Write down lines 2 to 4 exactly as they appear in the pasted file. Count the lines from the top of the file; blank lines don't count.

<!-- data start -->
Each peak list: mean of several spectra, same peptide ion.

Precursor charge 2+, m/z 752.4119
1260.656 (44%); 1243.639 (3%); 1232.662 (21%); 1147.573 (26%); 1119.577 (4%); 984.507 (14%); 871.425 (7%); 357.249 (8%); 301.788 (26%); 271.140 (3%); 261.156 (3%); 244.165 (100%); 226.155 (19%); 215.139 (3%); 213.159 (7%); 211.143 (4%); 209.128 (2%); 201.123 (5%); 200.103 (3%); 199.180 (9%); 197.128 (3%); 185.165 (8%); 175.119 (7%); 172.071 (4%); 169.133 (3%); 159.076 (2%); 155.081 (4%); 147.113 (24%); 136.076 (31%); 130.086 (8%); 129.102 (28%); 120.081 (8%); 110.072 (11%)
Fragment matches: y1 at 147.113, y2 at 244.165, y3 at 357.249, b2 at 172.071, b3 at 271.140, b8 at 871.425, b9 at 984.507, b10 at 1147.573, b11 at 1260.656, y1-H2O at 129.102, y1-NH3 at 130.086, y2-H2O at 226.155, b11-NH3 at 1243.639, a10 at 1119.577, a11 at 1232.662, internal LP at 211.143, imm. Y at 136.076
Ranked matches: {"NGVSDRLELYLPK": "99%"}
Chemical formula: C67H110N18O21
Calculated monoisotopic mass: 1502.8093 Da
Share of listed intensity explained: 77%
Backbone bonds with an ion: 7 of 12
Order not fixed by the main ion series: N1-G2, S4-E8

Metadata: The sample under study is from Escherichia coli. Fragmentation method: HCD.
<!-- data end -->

Precursor charge 2+, m/z 752.4119
1260.656 (44%); 1243.639 (3%); 1232.662 (21%); 1147.573 (26%); 1119.577 (4%); 984.507 (14%); 871.425 (7%); 357.249 (8%); 301.788 (26%); 271.140 (3%); 261.156 (3%); 244.165 (100%); 226.155 (19%); 215.139 (3%); 213.159 (7%); 211.143 (4%); 209.128 (2%); 201.123 (5%); 200.103 (3%); 199.180 (9%); 197.128 (3%); 185.165 (8%); 175.119 (7%); 172.071 (4%); 169.133 (3%); 159.076 (2%); 155.081 (4%); 147.113 (24%); 136.076 (31%); 130.086 (8%); 129.102 (28%); 120.081 (8%); 110.072 (11%)
Fragment matches: y1 at 147.113, y2 at 244.165, y3 at 357.249, b2 at 172.071, b3 at 271.140, b8 at 871.425, b9 at 984.507, b10 at 1147.573, b11 at 1260.656, y1-H2O at 129.102, y1-NH3 at 130.086, y2-H2O at 226.155, b11-NH3 at 1243.639, a10 at 1119.577, a11 at 1232.662, internal LP at 211.143, imm. Y at 136.076